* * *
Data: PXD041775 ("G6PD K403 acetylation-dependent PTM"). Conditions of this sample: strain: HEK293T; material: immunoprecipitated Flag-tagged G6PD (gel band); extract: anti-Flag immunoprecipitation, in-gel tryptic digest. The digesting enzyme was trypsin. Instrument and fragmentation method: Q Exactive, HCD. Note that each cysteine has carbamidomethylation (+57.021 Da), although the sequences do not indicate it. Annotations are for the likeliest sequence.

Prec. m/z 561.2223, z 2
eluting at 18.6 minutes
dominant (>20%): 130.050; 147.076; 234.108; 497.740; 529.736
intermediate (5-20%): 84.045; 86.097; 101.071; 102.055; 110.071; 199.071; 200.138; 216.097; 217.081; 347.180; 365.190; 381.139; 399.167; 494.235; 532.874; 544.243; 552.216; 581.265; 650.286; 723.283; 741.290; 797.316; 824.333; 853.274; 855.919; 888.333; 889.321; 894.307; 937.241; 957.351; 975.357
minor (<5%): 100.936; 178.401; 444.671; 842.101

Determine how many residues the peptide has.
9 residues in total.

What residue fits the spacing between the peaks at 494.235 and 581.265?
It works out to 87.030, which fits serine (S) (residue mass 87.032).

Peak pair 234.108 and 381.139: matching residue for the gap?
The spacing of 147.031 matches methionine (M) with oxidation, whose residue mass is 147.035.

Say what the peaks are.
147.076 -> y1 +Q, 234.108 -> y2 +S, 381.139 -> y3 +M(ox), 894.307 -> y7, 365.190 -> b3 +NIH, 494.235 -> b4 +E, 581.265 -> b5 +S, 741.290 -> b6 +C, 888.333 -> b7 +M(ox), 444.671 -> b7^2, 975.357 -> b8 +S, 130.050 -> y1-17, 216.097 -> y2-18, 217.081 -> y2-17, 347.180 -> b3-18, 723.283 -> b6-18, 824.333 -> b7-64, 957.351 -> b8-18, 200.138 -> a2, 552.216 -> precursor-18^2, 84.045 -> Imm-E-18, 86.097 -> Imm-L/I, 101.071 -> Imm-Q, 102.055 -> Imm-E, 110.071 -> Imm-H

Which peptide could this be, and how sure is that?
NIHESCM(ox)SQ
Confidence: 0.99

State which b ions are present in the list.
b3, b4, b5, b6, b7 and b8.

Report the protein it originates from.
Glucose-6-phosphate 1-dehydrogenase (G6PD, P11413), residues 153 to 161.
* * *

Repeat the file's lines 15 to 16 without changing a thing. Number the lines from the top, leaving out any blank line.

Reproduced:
Which peptide could this be, and how sure is that?
NIHESCM(ox)SQ